I’ve often written that Twitter has been an invaluable professional learning tool for me. We have at our fingertips as Will Richardson says the ability to connect with two billion teachers and that presents unlimited opportunities for collaborative learning.
Educators like George Couros and Gary Stager also reflect that it isn’t the tool per se but how teachers use the tool to build, connect, learn, inspire, change etc. For many teachers and leaders, social media is a brave new world and I believe that if teachers and leaders aren’t operating in this space, they will be left behind.
The danger is though that we make several assumptions about the professional use of social media: teachers have the skills to use social media and they actually see the benefit of using it.
Andreas Schleicher, OECD Director for Education and Skills says that in order to build a great education system, teachers need not only to have access to the tools to develop 21st century skills but they must also recognise the importance of these skills.
The one thing we cannot do is assume that we don’t need to invest resources to up skill all teachers to use the tools effectively.
Certainly there is growing evidence of the positive impact social media use is having on teacher and student learning. In 2011, Julie McCulloch, Ewan McIntosh and Tom Barrett authored a report called Tweeting for teachers: how can social media support teacher professional development? The report identified a number of research studies linking the impact of professional social media use on teachers’ practice, attitudes and beliefs to improved student learning.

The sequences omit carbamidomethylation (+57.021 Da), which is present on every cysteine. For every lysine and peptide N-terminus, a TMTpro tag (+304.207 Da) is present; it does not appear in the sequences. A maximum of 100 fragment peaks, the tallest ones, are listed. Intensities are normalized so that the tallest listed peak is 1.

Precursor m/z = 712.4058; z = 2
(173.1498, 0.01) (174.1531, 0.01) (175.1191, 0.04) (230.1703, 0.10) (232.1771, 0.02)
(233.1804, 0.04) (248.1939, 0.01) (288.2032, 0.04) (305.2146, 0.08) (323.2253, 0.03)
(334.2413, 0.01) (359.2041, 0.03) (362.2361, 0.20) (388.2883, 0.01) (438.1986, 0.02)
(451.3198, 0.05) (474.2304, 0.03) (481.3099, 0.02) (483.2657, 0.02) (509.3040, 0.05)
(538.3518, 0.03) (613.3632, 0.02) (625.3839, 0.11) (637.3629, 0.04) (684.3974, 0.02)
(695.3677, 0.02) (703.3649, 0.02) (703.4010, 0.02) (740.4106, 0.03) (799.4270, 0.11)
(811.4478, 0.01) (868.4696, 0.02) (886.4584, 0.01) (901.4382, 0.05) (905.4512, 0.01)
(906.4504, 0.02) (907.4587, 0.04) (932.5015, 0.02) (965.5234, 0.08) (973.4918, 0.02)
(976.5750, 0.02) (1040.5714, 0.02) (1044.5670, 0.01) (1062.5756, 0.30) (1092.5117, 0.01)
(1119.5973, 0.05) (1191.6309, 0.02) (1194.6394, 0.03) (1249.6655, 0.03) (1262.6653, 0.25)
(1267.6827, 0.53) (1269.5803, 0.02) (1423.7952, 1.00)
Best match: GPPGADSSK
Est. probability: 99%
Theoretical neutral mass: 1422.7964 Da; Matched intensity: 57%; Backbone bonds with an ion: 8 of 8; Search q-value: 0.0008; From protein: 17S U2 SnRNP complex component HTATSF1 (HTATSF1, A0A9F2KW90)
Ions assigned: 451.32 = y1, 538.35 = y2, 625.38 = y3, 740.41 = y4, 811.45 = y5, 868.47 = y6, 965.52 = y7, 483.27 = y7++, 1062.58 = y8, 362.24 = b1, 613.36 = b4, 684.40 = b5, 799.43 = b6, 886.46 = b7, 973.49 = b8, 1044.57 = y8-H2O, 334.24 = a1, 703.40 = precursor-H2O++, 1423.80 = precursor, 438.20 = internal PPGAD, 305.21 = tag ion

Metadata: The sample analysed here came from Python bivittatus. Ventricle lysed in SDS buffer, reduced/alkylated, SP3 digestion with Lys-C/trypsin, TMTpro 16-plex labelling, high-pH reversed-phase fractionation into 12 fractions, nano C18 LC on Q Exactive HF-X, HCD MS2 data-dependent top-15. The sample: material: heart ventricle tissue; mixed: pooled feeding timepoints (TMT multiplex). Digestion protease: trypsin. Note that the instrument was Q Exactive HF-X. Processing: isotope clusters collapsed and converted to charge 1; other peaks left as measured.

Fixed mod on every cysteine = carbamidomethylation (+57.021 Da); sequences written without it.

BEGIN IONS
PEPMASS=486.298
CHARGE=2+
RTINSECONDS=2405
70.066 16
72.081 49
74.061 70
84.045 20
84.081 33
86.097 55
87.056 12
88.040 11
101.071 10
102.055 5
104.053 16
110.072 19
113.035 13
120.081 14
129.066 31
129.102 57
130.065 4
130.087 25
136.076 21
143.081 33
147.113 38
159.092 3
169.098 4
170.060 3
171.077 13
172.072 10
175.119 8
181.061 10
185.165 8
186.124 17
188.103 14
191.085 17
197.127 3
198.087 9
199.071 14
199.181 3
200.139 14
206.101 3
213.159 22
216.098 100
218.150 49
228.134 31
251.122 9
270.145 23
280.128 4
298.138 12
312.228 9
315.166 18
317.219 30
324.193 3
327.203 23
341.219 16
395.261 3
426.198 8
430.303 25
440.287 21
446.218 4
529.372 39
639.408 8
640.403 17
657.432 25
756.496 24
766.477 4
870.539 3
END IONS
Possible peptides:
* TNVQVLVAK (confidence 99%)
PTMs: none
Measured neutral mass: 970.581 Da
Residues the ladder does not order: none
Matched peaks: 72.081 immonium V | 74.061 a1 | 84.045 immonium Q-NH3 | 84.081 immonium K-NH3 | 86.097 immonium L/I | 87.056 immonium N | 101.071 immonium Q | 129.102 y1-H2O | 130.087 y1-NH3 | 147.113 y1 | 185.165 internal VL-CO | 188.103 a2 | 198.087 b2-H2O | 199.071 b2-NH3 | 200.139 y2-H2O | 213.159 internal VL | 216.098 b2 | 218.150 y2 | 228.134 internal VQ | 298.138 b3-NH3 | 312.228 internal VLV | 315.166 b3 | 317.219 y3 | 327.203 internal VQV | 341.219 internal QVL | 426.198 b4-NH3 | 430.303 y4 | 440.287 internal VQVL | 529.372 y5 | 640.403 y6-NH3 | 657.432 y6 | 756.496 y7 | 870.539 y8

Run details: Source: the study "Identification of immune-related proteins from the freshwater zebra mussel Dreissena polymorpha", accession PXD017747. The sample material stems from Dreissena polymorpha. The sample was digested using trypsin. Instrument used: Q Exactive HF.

A recent survey of 755 educators in the US revealed how they were connecting online. We asked the same question recently of our staff to find out how and what social media tools they were using professionally. The 650 responses provide us with a good snapshot of which tools and the frequency of use.
Three themes emerged from the feedback that needs to be addressed at a system level. These were training, culture/privacy and network access. Perhaps these are universal challenges for many education systems.
The point to be made is that if we are serious about ensuring no child is left behind, we need to be just as serious about ensuring no teacher is left behind in a hyper-connected world.
One thought on “No teacher left behind”
Spot on! But………… for any teachers over, say, fifty-five, my doubt concerns their ability to really master all the skills required to generate teaching programs using the most up-to-date technology and software. Therein lies an opportunity, however! Many of their “pupils” have the requisite “IT” skills but not the depth of subject knowledge (and “sourcing” ability”) of those older teachers. So – what about, formally, putting the two together to generate appropriate teaching programs and materials. Both would benefit – but there would be no onus on the teachers to learn a subject they will only use for a limited time. Meanwhile, the students would pick up both the subject matter and an enhanced respect for their teachers